After closing last Friday over a letter containing death threats received by police, Pittsburgh eatery and social practice project Conflict Kitchen is to reopen on Wednesday, November 12. According to an announcement posted on the restaurant’s website, the decision to reopen came after “consultation with local law enforcement agencies,” though the investigation into the received “is ongoing.” As Hyperallergic previously reported, Conflict Kitchen has faced a furor stoked by right-wing media (e.g. Fox News and Breitbart) over the supposed anti-Semitism of its current Palestinian iteration, which led to a denunciation from Israel advocacy organization B’nai B’rith and a distancing statement from erstwhile funder The Heinz Endowments. A sit-in organized by community members in support of the organization has taken place daily outside its Schenley Plaza location since the closure began, with messages of solidarity posted to the restaurant’s facade.
In an email interview with Hyperallergic’s Ben Sutton, Conflict Kitchen’s Dawn Weleski and Jon Rubin repudiated the charges, noting that none of their previous iterations — which served the cuisines and perspectives of people from Afghanistan, Cuba, Venezuela, Iran, and North Korean — led to accusations of bias. (The pair, an artist and Carnegie Mellon University professor, respectively, founded Conflict Kitchen in 2010.) Indeed, the premise of their project, they argue, is to offer unadulterated the perspectives of silenced and marginalized peoples caught in the crosshairs of conflict. And the Palestinian version of Conflict Kitchen has apparently been their most successful to date, with some 300 daily visitors prior to the closure.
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Hyperallergic: Did you have any communication with Heinz Endowment prior to the B’nai B’rith press release announcing their disavowal of support?
Conflict Kitchen: We had no communication at all with The Heinz Endowments prior to the B’nai B’rith press release. They did not bother to contact us to vet any of the specious or inflammatory claims being made against us prior to the eventual disavowment of their support.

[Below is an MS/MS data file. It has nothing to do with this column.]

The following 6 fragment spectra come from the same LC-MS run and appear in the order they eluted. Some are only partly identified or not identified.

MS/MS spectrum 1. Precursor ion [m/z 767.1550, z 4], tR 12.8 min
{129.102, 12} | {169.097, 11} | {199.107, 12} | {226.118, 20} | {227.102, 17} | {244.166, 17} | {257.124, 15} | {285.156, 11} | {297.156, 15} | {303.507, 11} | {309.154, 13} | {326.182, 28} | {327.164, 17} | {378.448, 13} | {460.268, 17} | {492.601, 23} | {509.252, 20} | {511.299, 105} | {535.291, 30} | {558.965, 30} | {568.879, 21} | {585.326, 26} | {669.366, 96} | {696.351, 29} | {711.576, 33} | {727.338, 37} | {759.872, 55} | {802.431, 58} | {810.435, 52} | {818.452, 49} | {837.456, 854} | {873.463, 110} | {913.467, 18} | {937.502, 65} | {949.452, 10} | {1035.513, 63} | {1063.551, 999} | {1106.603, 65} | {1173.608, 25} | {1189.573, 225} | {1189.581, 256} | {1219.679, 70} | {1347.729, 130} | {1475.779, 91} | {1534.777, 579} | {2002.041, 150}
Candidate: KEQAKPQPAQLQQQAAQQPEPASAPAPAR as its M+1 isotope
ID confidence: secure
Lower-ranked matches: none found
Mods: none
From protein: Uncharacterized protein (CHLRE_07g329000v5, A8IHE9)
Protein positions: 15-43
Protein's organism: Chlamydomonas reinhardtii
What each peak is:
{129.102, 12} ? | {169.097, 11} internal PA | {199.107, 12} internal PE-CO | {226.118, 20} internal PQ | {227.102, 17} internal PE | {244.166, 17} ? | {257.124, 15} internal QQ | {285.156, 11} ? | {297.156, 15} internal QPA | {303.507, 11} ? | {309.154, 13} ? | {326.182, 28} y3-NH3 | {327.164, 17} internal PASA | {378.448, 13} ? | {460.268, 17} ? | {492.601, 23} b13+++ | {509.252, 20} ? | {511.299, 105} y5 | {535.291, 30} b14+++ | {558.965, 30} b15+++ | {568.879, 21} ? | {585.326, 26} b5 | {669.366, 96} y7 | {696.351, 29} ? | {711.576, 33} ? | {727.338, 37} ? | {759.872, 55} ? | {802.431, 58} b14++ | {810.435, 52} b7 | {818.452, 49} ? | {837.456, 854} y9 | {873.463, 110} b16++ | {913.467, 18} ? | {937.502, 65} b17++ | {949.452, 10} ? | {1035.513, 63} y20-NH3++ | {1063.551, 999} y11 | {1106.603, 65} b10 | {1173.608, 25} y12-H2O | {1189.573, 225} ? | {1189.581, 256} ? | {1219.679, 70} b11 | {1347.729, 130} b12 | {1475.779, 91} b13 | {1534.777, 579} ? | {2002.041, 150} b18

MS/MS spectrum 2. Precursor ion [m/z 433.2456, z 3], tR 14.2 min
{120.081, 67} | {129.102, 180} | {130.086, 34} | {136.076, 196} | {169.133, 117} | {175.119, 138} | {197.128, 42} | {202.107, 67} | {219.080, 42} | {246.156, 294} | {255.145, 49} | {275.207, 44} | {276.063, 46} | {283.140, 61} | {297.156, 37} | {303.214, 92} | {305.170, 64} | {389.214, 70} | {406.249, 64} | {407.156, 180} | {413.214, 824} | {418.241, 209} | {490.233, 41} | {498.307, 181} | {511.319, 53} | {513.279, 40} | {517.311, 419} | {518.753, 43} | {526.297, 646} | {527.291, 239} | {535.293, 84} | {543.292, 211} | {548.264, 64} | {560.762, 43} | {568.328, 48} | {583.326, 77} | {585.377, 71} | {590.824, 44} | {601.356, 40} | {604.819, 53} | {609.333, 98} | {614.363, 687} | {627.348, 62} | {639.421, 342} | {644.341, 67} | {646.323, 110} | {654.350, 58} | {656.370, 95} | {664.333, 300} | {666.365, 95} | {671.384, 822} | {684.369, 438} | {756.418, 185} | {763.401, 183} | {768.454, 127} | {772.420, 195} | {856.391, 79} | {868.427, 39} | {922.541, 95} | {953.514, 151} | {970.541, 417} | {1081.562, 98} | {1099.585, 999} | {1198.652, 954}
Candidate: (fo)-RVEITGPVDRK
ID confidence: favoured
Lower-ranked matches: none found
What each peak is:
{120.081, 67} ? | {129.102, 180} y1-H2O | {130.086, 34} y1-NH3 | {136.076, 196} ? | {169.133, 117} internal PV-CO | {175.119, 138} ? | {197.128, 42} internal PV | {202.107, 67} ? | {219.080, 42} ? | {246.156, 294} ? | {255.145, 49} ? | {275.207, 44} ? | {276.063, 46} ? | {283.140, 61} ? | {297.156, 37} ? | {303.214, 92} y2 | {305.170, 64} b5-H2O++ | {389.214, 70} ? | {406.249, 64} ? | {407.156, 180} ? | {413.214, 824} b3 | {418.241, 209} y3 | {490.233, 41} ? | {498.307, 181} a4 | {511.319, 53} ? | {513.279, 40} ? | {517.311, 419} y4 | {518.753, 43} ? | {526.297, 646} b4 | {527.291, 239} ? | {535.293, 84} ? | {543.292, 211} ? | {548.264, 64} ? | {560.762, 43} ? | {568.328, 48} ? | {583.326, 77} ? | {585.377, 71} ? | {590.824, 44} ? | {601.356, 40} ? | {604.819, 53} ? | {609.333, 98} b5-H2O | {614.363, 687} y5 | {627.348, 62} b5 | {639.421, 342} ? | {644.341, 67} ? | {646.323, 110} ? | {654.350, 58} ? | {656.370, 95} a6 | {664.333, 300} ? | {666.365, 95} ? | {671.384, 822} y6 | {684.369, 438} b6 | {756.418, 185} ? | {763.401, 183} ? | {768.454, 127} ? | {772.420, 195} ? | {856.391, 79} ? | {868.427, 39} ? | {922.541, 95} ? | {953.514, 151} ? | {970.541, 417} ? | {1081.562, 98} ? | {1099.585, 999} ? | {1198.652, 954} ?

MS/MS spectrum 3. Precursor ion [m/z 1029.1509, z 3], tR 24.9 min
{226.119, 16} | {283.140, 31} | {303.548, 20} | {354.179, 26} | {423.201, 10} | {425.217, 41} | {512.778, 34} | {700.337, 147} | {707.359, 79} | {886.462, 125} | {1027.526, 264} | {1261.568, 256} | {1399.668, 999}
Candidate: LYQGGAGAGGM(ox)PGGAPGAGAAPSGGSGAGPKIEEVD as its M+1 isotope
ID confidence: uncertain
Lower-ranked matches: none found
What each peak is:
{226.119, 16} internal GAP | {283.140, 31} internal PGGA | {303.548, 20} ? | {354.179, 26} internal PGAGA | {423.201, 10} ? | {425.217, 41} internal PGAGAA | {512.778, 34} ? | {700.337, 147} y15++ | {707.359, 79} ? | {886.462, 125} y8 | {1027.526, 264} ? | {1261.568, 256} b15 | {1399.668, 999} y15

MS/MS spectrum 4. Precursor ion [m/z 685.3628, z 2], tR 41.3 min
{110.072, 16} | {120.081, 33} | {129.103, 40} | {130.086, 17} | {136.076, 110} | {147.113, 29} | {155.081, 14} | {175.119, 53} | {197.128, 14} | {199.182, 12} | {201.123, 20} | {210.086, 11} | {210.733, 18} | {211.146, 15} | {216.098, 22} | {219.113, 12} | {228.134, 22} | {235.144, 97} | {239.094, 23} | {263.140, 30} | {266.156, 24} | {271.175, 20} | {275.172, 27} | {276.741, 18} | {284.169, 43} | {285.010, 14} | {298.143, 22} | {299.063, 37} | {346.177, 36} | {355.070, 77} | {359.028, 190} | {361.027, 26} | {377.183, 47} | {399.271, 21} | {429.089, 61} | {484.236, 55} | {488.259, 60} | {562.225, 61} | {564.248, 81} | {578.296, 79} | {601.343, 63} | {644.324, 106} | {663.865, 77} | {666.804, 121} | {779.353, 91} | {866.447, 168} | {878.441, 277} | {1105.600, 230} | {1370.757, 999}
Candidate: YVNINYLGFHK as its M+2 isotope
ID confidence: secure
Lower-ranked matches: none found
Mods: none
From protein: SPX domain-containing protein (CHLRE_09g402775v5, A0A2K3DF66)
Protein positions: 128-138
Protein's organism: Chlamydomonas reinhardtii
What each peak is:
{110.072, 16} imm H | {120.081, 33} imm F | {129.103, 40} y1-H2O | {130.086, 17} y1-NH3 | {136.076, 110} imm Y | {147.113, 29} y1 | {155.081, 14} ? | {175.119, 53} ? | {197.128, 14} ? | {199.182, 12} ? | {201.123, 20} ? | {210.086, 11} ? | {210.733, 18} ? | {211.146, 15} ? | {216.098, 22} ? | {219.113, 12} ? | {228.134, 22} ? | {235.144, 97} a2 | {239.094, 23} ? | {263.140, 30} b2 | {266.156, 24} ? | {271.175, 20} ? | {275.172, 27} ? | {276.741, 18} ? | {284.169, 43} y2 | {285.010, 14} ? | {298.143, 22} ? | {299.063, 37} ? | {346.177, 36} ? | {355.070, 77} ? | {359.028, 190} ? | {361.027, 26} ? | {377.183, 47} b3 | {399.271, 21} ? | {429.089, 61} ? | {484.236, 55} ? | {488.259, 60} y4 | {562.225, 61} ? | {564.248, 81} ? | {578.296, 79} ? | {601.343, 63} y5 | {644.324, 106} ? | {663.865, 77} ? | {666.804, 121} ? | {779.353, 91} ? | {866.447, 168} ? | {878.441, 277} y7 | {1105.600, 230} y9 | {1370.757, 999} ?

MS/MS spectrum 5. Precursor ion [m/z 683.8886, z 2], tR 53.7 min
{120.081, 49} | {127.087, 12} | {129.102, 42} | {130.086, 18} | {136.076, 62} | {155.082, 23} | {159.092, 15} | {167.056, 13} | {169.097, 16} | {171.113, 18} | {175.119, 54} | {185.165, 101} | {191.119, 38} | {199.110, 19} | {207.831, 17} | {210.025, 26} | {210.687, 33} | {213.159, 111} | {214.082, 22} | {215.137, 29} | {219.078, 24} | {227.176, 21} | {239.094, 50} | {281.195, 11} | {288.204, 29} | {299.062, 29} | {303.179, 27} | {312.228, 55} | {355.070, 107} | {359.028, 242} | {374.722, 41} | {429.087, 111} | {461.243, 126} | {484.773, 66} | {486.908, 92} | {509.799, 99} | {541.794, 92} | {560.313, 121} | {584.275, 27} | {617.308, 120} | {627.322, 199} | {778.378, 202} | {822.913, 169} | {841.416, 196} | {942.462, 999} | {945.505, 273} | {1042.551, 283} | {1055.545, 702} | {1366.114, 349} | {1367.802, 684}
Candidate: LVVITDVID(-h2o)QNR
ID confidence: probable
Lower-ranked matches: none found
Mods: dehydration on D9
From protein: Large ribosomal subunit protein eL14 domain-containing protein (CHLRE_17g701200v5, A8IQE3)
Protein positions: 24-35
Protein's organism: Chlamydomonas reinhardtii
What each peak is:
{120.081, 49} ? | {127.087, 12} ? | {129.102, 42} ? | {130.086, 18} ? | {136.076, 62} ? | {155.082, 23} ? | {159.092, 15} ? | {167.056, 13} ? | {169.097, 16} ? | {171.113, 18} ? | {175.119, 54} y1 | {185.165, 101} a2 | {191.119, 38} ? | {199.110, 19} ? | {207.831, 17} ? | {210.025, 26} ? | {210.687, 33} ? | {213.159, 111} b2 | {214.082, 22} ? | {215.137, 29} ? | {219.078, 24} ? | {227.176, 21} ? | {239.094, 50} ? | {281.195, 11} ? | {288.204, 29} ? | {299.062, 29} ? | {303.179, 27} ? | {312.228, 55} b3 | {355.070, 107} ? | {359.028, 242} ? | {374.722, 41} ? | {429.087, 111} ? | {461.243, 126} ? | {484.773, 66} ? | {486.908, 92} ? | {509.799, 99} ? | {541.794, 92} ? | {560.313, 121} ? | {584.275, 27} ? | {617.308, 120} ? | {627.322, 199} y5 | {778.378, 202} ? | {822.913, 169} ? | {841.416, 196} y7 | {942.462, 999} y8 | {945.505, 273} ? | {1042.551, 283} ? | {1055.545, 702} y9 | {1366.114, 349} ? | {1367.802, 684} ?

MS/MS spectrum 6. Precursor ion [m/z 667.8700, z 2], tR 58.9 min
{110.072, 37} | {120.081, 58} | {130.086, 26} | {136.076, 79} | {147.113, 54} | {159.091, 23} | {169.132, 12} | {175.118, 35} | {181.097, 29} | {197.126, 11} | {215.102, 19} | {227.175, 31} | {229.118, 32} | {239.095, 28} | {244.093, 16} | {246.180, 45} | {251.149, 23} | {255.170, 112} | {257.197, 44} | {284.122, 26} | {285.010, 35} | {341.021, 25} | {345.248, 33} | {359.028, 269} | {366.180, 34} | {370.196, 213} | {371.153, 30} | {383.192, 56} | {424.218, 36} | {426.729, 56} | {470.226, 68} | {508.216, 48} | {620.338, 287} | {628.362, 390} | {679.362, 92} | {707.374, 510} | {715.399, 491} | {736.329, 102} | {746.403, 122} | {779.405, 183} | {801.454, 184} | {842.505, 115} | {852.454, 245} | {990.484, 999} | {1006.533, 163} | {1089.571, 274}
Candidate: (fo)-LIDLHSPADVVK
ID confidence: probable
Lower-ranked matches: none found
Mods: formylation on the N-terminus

HA: What has the local community’s response been to the current, Palestinian version of Conflict Kitchen?
CK: Our Palestinian version is Conflict Kitchen’s most popular iteration to date, with over 300 customers visiting the restaurant daily. Our public is approaching us at the take-out window with trust, support, and open minds. Most all of the community’s written responses and posts concerning the project have been positive. Our charge now is to redirect the conversation in Pittsburgh back to highlighting the voices of Palestinians in our community and in Palestine.
HA: The media coverage from the past two weeks has sought to sensationalize the work you do; is this something you had anticipated or experience before with previous iterations of the project? Does the backlash vindicate or cast doubt on your project, which is to introduce otherwise excluded voices/identities into the American public sphere?
CK: In the past four years, our media coverage has consistently conveyed the purpose of the project and engaged in critical but constructive reflection. Unfortunately, we have witnessed an abrupt shift in tone since opening our Palestinian iteration. Nearly all of the media coverage over the last three weeks has consistently refused to present our actual history and current activities and, more importantly, neglected to interview and present the voices of any Palestinians.
HA: One criticism leveled against Conflict Kitchen’s programming has been the absence of any pro-Israel speakers; this seems to run counter to the spirit of the whole project, but is it something you’ve considered doing?
CK: The persistent call for a pro-Israel voice to be added to our materials and programming not only ignores the premise of our project, it fails to recognize our fundamental freedom of artistic production and expression. Conflict Kitchen’s goal is to increase the curiosity and understanding about the people who live in countries our government is in conflict with by directly exposing our customers to these cultures and viewpoints. Another goal is to raise the public profile of the minority Afghan, Iranian, Cuban, Venezuelan, and Palestinian communities who live and work in our region, thereby creating a more accurate depiction of Pittsburgh’s cultural diversity. There has never been a public call in our four years of existence for a counter-voice to be offered during our Afghan, Cuban, Venezuelan, Iranian, or North Korean versions. These new accusations will not alter Conflict Kitchen’s goals with our current Palestinian version. Rather, they strengthen our mission, as it’s been proved through recent events that it’s more important to do so than ever before.